My answer is short-I do, with surprize, regret, and pain, see and read the unfair, undue, and illiberal maledictions that are cast upon shooting, by many of the contributors to your monthly publication. I could have wished that it had fallen to better hands than my own, to take uparms, and contend against a host of red jackets: but no bet ter champion shewing himself, poor I, myself, must stand forth.
When I speak of shooting, how ever, let me not be mistaken for upholding the present system of battueing a practice, at once the source of most of those evils that are generally attributed to the present code of Game Laws, and unworthy of any gentleman aspiring to the title of an English sportsman. As I was reading over a short time ago, my mind brooding upon the subject before us, some of your late Numbers, I stumbled upon the following observation, made by a late Member of Christ Church." With ninetynine men out of a hundred, whe ther on a large or small scale, shooting is, more or less, the most selfish of all our field sports."
Now, I really cannot see why shooting is to be called a selfish sport, if I rightly understand the meaning of the word. A man may be infirm, or have no relish for hunting; or, by having been confined by some mercantile employ ment in his younger days, may not have had an opportunity of riding to hounds, or enjoying the pleasures of the chase: the season comes round; his house is filled with his friends, who separately or together take their dogs and gun, and go over their host's manor in search of game. Is there any thing selfish in this? May not this man amuse himself and his
friends in this way? Again: a gentleman of moderate income, and no land of his own, lives in some country villa: occasionally he may wish to have a day's shooting, and directly writes to the 'Squire of the place, begging permission for a day's amusement over his manor. Where is the 'Squire that would refuse? We can find nothing very selfish in this. No;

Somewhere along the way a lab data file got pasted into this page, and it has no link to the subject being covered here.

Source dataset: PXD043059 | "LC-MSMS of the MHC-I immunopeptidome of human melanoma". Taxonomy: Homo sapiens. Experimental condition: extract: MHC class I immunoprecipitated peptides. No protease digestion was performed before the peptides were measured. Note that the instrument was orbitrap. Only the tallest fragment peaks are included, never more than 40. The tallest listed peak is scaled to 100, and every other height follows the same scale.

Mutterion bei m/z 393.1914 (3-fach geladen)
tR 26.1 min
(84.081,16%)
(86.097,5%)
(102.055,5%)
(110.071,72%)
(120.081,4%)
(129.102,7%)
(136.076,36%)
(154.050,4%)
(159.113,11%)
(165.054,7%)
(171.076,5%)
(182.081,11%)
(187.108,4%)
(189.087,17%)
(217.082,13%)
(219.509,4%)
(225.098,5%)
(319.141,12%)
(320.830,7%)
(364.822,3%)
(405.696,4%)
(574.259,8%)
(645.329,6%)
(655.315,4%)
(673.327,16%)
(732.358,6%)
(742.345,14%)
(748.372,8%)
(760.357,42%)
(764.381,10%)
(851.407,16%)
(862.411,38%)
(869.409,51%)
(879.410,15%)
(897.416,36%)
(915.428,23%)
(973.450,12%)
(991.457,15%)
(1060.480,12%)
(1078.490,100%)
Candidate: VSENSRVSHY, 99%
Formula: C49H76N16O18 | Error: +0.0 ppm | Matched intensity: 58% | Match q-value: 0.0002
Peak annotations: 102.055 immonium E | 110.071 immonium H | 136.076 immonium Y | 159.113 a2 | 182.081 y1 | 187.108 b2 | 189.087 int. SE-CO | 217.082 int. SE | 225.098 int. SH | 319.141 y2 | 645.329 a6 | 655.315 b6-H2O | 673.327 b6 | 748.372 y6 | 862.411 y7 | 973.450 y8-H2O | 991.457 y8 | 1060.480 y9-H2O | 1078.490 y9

this will not do for the fox-hunter
he must have all the coverts entirely given up to himself! no spaniel or pointer must enter them, or the foxes will be disturbed! no sportsman may enter their sacred confines! If this should not be submitted to, the lord of the manor is called selfish. This, I say, is too much to expect; and I am convinced that every unpre judiced sportsman will agree with me. Again, these selfish gentlemen (for we cannot separate the sport from its votary) will even forfeit the pheasants that are destroyed by the foxes (and how many are thus destroyed, none save those who may have examined a fox-earth would believe), sooner than order the game-keeper to destroy them, and thus spoil the sport of others. No sportsman, I am convinced, unless under very peculiar circumstances, would shoot afox. I speak by experience, knowing many men who never followed a hound, yet never would sanction or allow the destruction of a fox. Where fox-hunting does meet with any obstacle, it generally arises from some wanton and unsportsmanlike conduct on the part of its followers, (I speak from having seen things of the sort,) riding over mown lawns and new wheat, when there is no occasion, &c. Their own crimes bring on their own punishment. If both sports